The founder of Vans did not intend on making a skateboarding shoe. But as Southern California youth became more interested in skateboarding, Van Doren’s shoe was a perfect fit for their needs.
Fast forward to the late 1980s when skateboarding appealed to a new audience. Skateboarders up and down the East Coast carved out and popularized a new skateboarding genre, which had long-reaching impacts.
Those skaters would also bring their style and music into the sport, ultimately carving out a new fashion trend eventually called streetwear. Around the same time, a Bay Area rap group released an anthem about Van’s sneakers, making the shoe more appealing to young consumers of color.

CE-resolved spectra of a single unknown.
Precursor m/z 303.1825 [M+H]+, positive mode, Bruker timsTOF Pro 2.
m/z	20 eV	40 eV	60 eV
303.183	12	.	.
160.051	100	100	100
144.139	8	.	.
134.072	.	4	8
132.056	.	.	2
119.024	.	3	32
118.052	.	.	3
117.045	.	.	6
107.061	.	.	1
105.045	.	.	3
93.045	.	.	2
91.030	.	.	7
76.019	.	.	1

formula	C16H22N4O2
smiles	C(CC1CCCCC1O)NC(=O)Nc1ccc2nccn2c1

While Vans had a tumultuous journey as a skateboarding brand, they could capitalize off of the streetwear market, which grew 30 to 40% each year in the early 2010s.
Here’s how the overlap of skateboarding culture and hip-hop changed Vans’ consumer base forever.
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How Hip-Hop Helped Vans Become A Billion-Dollar Brand